Fish pedicures are quickly becoming one of the most popular beauty treatments because they are an easy and painless way to get dead skin off the feet. The process involves using toothless carp that chew off the dead skin, but animal rights campaigners and health experts are speaking out against it.
The carp used, called garra rufa, can also chew off some of the harder skin areas and it is believed that there may be an enzyme inside of their saliva known as diathanol that can heal some conditions such as eczema and psoriasis. As the treatment becomes more common full immersion tanks are being utilised to offer the treatment all over the body. Supporters say that the treatments will leave skin buffed and healthy and at the end clients are so impressed that they feel as if they came from a massage.
In the USA there are already many states that have banned the treatment out of fear that it will spread disease and infections. It is unlikely that a ban will be enacted around the rest of the world, but there are guidelines being devised to help regulate the practice as well as investigations into what the risks of the treatment may be.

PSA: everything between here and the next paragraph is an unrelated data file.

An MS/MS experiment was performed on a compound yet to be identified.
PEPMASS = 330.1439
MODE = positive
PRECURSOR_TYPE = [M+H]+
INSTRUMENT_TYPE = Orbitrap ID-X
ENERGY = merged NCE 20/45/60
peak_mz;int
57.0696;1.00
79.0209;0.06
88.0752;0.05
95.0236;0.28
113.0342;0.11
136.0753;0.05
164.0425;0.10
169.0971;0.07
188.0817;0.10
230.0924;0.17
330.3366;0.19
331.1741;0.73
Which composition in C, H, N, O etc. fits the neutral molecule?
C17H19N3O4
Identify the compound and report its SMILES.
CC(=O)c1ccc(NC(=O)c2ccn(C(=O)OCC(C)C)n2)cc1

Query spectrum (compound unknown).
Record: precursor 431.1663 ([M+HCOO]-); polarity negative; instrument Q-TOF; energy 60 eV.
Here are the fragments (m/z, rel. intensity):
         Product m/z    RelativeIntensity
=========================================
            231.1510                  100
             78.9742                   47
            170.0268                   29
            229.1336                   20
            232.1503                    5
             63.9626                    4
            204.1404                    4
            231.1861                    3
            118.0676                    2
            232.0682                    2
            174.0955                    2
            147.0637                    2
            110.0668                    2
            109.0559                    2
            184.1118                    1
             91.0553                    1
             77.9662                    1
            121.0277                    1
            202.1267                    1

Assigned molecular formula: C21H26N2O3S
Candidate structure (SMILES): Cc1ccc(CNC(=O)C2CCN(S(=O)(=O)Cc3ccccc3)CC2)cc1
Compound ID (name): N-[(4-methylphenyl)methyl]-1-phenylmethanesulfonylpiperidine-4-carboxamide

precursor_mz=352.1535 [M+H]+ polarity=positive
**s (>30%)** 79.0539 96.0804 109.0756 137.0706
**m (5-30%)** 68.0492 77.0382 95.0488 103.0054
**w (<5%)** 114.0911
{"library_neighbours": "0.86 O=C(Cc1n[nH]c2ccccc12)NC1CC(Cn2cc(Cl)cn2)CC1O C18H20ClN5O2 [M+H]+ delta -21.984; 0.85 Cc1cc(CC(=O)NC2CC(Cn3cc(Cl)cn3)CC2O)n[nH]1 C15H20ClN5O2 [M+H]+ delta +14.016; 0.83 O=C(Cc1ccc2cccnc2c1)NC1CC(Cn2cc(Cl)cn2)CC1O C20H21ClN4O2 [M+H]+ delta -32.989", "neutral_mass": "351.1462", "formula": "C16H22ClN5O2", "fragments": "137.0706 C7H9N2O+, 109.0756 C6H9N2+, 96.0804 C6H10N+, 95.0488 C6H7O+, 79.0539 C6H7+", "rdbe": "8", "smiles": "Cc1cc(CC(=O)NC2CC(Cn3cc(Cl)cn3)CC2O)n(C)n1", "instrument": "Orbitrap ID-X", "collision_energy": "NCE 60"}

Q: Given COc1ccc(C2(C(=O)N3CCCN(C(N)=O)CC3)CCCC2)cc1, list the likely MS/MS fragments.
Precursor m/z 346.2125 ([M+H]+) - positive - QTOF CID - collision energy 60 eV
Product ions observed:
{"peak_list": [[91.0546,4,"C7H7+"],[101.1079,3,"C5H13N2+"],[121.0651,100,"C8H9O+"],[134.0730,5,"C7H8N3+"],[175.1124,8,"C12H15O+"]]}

A the moment there have not been any real cases of infection from fish foot spas and it is thought that infection risks are low, although some local health officials are still looking for more evidence to prove whether or not the fish spas are safe.
The debate is that under regulations, cosmetologists must dispose of all tools or at least sanitise their tools after they are used on a client, however, because of the expense of the fish they are reused. This can increase the risk of infection since they can be spread via the fish if people have small cuts that are not visible to the human eye on their feet.
There is also concern over how the fish have been kept because their welfare is not a top requirement at the spas. The placement of body parts into a fish tank would change the water quality and affect their life quality.